Branding

Checklist list

Checklist

Does your product have any branding elements?

Have you chosen original brand names, product names, logos, and product designs (if applicable)?

Have you read the USPTO Trademark Basics Guide?

Have you consulted with a trademark lawyer, or registered your trademarks on your own?

About

Trademark protection is one area where open source hardware creators often choose to keep their intellectual property closed rather than open. Using unique brand names, product names, and logos serve a valuable purpose in signaling the source of a product and letting downstream users know that they are using a product made by its original creator.

As trademarks serve as an indication of who is responsible for a specific piece of hardware, it is important to make sure that you are the only one using your trademark. In most cases it does not make sense to openly license your brand name, product names or logos. For more information about why trademarks are a useful tool for open source projects, see these articles here and here.

A product’s name, any logos used on its packaging, the physical product or certain documentation may be subject to protection by trademark law. How robust this protection is depends whether the name or logo is descriptive of the product itself or whether the name is more creative and less tied to what the product is or does. Note that certain names, i.e., generic or purely descriptive names might have no or very little protection.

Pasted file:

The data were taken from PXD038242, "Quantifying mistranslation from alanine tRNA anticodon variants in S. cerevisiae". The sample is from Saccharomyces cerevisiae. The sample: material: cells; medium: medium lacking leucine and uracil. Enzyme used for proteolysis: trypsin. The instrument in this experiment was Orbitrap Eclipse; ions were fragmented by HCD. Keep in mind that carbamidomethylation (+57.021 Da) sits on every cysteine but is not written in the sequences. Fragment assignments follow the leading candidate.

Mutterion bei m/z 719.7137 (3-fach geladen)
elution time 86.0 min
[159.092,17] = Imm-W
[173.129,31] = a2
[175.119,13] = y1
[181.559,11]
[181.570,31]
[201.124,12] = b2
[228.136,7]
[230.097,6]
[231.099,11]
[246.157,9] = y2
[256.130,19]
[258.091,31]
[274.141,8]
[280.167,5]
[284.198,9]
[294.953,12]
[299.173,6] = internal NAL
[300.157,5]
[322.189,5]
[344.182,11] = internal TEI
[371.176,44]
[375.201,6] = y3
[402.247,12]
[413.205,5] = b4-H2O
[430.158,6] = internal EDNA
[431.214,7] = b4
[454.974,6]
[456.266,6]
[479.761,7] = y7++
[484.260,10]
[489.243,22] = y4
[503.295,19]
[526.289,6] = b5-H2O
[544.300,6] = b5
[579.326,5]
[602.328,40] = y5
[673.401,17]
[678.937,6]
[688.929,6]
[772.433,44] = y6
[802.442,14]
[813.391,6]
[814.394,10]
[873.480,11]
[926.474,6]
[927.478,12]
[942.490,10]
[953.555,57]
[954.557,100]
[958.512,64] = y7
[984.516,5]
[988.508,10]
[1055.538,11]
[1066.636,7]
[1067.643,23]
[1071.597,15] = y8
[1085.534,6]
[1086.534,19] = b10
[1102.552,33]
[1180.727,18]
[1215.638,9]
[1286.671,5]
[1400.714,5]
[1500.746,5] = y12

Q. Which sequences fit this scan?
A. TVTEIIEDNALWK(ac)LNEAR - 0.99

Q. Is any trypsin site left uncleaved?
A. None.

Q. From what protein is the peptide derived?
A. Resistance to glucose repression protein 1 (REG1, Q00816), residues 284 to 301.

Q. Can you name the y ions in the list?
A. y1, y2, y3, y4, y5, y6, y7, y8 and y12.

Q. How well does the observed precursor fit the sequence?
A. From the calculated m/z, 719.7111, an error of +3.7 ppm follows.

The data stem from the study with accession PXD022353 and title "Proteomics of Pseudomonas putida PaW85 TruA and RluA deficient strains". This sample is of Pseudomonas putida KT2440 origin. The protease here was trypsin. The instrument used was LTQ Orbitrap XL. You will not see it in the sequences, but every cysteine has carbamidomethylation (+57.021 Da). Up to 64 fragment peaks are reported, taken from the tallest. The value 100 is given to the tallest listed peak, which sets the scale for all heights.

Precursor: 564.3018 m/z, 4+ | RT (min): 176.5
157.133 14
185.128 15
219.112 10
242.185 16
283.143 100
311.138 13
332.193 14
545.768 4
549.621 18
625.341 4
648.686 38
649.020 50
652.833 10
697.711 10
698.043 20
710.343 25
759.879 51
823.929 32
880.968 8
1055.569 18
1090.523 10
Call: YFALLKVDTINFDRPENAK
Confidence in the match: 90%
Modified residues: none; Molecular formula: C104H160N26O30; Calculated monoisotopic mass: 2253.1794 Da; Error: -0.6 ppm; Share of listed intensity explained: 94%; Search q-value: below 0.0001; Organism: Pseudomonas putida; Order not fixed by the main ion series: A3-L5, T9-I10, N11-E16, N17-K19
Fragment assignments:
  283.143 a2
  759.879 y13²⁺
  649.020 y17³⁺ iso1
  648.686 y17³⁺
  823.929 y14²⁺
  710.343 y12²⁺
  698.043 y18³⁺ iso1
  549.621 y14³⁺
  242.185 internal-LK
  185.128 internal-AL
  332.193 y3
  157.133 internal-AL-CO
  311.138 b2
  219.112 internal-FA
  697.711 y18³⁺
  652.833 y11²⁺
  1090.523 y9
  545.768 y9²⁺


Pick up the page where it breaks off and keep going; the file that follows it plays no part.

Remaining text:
If you plan to use your project commercially, registering your brand name, product names, and logos as registered trademarks with the United States Patent and Trademark Office (USPTO) can provide a broader protection and benefits than that afforded to trademarks that aren’t registered. Registration is relatively inexpensive, but it can be a complicated process–you may want to consult with a trademark attorney before attempting to register your marks. OSHWA may also be able to connect you with law school clinics that provide this service at reduced rates. Learn more about trademarks and registration in the U.S. on the USPTO’s website.

Additionally, a product’s design itself can serve as a form of trademark if the design is signals to consumers the source of the product. This protection may not be as robust for a number of reasons discussed in this section.

Trademark law prevents other people from using your brand name or logo on their own hardware. It does not stop them from merely copying your hardware, so long as they do not use your name or logo. It also does not stop them from copying your product’s function so long as they do not copy its trademark-protected design.

Checklist list

Checklist

Does your product have any branding elements?

Have you chosen original brand names, product names, logos, and product designs (if applicable)?